The first people came to the Lake Superior region 10,000 years ago after the retreat of the glaciers in the last Ice Age. They are known as the Plano, and they used stone-tipped spears to hunt caribou on the northwestern side of Lake Minong.
The next documented people were known as the Shield Archaic (c. 5000-500 BC). Evidence of this culture can be found at the eastern and western ends of the Canadian shore. They used bows and arrows, dugout canoes, fished, hunted, mined copper for tools and weapons, and established trading networks. They are believed to be the direct ancestors of the Ojibwe and Cree.
Another culture known as the Terminal Woodland Indians (c. AD 900-1650) has been found. They were Algonkian people who hunted, fished and gathered berries. They used snow shoes, birch bark canoes and conical or domed lodges. At the mouth of the Michipicoten River, nine layers of encampments have been discovered. Most of the Pukaskwa Pits were likely made during this time.
The Anishinaabe, also known as the Ojibwe or Chippewa, have inhabited the Lake Superior region for over five hundred years and were preceded by the Dakota, Fox, Menominee, Nipigon, Noquet and Gros Ventres. They called Lake Superior Anishnaabe Gichgamiing, or "the Ojibwe's Ocean". After the arrival of Europeans, the Anishinaabe made themselves the middle-men between the French fur traders and other Native peoples. They soon became the dominant Indian nation in the region: they forced out the Sioux and Fox and won a victory against the Iroquois west of Sault Ste. Marie in 1662. By the mid-18th century, the Ojibwe occupied all of Lake Superior's shores.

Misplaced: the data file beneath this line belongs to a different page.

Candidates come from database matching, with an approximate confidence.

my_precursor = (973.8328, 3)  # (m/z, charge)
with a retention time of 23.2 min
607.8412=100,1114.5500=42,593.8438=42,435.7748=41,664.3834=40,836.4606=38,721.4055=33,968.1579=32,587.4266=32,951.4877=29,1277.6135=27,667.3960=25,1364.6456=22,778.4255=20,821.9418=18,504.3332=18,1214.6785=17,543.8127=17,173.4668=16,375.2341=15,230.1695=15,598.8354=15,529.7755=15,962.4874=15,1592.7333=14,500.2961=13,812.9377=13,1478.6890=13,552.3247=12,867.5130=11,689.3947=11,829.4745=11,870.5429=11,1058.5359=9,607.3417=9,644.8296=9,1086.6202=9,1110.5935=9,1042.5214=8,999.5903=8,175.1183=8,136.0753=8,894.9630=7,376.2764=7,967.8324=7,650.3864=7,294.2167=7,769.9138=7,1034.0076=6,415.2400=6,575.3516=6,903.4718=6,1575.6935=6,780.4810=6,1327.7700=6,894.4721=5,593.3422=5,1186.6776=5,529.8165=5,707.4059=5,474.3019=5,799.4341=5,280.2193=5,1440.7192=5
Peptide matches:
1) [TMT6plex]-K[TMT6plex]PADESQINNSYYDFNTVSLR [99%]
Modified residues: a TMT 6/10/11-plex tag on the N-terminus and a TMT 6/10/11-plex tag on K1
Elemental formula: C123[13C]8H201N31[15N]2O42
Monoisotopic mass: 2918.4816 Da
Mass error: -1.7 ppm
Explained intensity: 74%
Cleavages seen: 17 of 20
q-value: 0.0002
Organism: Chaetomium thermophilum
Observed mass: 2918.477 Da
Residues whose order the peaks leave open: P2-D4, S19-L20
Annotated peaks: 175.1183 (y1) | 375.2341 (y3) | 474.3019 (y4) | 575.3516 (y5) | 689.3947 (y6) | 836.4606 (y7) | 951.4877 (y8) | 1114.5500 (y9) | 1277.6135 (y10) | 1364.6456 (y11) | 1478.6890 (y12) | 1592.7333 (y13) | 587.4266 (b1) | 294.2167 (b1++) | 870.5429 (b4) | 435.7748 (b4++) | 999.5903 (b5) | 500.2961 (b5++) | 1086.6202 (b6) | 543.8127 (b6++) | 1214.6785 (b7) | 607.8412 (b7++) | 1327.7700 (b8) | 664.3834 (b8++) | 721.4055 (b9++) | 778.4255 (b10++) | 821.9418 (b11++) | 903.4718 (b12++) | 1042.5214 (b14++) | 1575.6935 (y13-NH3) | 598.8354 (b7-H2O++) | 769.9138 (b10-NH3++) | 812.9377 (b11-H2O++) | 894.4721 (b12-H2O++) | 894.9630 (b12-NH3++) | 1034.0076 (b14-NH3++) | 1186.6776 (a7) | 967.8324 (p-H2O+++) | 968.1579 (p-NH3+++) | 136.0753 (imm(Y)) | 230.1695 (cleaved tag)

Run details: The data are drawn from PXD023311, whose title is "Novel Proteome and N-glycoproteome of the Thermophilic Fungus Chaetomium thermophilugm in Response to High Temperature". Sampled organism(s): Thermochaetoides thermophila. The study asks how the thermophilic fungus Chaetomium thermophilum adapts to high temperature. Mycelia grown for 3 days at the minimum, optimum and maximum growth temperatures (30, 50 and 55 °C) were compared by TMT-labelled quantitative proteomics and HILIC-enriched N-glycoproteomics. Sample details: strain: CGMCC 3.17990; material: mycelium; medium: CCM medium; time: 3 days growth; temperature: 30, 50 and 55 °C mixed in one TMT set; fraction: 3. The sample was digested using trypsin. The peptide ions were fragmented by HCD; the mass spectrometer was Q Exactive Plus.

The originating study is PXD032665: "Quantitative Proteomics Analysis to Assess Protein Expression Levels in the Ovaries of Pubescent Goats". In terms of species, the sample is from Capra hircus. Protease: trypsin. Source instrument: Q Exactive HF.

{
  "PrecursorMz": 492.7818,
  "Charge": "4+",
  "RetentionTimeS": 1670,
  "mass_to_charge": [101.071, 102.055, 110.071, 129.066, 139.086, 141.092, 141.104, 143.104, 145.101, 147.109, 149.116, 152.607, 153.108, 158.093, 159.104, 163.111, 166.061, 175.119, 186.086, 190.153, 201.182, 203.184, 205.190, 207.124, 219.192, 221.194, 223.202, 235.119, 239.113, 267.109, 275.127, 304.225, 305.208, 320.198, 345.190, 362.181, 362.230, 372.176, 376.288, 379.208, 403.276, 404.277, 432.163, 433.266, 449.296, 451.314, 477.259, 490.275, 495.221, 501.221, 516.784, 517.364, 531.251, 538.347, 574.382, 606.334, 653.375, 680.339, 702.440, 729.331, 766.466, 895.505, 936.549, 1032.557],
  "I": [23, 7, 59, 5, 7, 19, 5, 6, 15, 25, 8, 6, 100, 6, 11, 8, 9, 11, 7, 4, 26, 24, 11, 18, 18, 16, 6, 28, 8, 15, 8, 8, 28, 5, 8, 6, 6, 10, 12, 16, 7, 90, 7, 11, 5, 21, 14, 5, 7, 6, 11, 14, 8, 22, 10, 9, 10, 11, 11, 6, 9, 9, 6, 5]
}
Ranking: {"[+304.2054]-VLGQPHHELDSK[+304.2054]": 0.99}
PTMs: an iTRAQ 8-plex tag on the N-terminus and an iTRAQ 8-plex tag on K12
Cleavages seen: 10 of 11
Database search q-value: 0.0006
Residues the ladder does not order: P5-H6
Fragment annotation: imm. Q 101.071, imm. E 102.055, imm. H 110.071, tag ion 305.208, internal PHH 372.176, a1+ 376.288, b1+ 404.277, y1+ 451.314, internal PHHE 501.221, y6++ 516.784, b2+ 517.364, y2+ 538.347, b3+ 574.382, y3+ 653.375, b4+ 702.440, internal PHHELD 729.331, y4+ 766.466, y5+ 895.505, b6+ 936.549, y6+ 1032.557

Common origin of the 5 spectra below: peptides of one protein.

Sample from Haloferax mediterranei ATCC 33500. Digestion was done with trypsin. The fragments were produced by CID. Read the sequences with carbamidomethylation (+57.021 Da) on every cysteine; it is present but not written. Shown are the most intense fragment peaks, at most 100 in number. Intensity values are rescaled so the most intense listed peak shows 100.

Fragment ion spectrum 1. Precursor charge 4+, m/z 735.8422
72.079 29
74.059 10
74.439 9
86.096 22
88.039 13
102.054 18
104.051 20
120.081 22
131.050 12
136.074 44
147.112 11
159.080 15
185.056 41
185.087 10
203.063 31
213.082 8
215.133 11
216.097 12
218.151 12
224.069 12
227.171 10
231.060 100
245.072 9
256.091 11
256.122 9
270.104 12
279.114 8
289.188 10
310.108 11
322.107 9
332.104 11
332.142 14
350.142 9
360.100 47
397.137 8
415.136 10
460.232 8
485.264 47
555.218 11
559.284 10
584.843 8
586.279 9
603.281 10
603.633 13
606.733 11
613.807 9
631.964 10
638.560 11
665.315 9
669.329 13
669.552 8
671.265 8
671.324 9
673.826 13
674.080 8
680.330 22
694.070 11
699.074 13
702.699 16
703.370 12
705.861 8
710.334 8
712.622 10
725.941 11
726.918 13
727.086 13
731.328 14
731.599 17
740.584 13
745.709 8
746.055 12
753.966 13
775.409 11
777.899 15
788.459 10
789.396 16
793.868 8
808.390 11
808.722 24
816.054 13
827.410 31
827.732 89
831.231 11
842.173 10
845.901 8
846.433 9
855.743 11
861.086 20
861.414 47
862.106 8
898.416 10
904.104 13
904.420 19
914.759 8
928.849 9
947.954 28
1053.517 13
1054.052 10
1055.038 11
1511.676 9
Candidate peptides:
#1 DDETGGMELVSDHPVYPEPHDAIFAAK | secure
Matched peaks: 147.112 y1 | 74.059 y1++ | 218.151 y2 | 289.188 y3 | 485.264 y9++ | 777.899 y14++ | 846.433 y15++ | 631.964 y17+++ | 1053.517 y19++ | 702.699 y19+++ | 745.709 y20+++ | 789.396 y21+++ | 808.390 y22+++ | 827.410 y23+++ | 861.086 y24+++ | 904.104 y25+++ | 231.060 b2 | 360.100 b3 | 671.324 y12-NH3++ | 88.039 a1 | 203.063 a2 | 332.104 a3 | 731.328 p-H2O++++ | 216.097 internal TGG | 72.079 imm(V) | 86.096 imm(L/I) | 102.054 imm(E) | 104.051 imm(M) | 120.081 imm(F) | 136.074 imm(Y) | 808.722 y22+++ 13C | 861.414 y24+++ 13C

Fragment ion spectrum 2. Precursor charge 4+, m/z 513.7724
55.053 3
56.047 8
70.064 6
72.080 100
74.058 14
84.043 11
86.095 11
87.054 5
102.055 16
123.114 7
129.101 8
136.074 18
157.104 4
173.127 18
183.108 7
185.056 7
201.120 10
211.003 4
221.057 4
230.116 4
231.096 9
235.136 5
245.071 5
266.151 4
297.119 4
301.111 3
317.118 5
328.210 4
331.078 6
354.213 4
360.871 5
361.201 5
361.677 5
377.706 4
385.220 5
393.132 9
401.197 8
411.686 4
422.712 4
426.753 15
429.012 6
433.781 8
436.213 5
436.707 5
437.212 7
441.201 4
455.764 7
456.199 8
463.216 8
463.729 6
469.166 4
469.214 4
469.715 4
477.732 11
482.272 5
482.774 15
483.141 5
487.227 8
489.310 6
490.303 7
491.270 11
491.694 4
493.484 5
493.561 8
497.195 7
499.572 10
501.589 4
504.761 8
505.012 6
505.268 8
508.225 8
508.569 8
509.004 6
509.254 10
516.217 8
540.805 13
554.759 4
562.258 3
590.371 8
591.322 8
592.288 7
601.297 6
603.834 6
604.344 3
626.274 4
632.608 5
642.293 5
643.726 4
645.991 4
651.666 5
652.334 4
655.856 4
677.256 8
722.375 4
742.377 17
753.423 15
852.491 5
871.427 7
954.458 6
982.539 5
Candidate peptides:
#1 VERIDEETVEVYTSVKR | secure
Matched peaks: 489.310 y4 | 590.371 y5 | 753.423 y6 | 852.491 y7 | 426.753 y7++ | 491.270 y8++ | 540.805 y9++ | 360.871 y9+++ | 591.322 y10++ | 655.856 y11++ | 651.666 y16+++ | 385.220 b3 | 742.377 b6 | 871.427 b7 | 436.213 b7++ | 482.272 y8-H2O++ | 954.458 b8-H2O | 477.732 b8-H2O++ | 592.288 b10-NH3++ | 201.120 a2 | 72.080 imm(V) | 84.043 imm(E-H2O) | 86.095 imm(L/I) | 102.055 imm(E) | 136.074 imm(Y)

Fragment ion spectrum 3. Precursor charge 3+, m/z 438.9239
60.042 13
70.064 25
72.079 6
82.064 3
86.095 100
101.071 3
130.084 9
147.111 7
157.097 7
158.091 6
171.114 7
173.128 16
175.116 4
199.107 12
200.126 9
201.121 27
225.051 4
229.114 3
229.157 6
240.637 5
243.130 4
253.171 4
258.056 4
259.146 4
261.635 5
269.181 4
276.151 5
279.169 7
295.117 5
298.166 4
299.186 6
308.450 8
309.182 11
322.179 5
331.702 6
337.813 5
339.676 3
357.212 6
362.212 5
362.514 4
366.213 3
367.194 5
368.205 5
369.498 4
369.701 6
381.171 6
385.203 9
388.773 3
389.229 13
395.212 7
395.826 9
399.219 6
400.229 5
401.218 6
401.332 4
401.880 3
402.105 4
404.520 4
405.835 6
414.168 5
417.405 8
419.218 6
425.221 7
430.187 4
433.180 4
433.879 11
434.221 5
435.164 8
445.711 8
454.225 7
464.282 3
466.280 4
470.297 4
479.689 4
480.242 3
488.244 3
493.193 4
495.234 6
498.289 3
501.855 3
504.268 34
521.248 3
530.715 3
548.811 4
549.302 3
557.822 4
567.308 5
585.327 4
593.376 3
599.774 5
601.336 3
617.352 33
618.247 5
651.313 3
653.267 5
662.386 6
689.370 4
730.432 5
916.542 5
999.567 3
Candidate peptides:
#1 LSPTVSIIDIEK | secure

In the 18th century, the fur trade in the region was booming, with the Hudson's Bay Company having a virtual monopoly. In 1783, however, the North West Company was formed to rival Hudson's Bay Company. The North West Company built forts on Lake Superior at Grand Portage, Nipigon, the Pic River, the Michipicoten River, and Sault Ste. Marie. But by 1821, with competition taking too great a toll on both, the companies merged under the Hudson's Bay Company name.
Many towns around the lake are either current or former mining areas, or engaged in processing or shipping. Today, tourism is another significant industry; the sparsely-populated Lake Superior country, with its rugged shorelines and wilderness, attracts tourists and adventurers.
Read more about this topic: Lake Superior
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